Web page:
THE LITANY should not be habitually disused, as is the case in many parishes. It is a beautiful form of prayer, and many devout people are particularly edified by it. It may well be used at least once a month in con junction with Morning Prayer and oftener on Sundays in Advent and Lent. When used with Matins it should begin after the Collect for Grace, preferably with a verse or two of a Litany hymn sung while the minister goes from his stall in the choir to the Litany desk. The portion permissible to omit should not be said except on occasions when the Litany is used alone or when it is sung in procession. It may well be ended after the prayer We humbly beseech thee. It is often asserted that the Litany is a desirable preface for a late Eucharist. However appropriate it maybe at such a time, it prolongs the service unduly. It is difficult to perceive why any additional office should be used in conjunction with the Holy Communion.
The Litany was designed to be sung in procession, and it is very effective when so rendered, particularly in place of a processional hymn on Sundays in Advent and Lent both at Matins and Evensong. The traditional rules for the singing of the Litany in procession are needlessly complicated. It should suffice, and it will certainly better suit unaccustomed congregations, if it is begun in the vestry and if the procession follows the route about the Church to which it is likely accustomed on such days as Christmas and Easter. As the choir goes to their places in the chancel, the minister pauses at the Litany desk. When the versicle Let us pray is sung, it is the signal for all to kneel. The Gloria is the signal for rising, and Let us pray the signal for kneeling again.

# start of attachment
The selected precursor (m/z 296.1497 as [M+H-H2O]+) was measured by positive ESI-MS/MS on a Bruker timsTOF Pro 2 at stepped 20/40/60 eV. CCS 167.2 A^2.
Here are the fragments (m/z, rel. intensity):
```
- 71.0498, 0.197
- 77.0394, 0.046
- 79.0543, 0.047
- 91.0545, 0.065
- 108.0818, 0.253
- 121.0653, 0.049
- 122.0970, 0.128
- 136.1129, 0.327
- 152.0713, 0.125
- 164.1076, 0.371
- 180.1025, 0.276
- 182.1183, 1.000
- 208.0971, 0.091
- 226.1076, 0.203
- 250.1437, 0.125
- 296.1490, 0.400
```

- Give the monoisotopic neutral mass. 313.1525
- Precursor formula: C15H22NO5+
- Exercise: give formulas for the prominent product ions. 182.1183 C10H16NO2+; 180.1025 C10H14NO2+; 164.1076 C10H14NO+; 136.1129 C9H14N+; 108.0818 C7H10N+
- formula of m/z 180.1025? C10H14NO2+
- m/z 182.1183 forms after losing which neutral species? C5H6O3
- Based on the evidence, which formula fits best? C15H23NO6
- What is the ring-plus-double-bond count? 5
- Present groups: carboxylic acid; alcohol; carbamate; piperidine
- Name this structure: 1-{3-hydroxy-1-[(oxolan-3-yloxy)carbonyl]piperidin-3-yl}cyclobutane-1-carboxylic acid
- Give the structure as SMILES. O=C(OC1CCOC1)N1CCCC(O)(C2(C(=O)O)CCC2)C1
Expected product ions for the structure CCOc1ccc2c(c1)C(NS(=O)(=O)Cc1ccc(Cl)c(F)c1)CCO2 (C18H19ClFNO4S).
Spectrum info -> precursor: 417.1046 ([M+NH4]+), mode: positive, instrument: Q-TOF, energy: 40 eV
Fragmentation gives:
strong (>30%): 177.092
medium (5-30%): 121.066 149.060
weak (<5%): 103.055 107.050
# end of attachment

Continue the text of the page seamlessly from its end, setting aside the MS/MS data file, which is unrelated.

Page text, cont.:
The Litany is particularly appropriate for services of intercession on week-days and in Advent and Lent, the Ember and Rogation Days. It would be interesting to have it sung in out-of-door processions in country parishes.
In churches where the late Eucharist is the rule every Sunday, the Litany might be sung in procession before it in Advent and Lent, and similarly at Evensong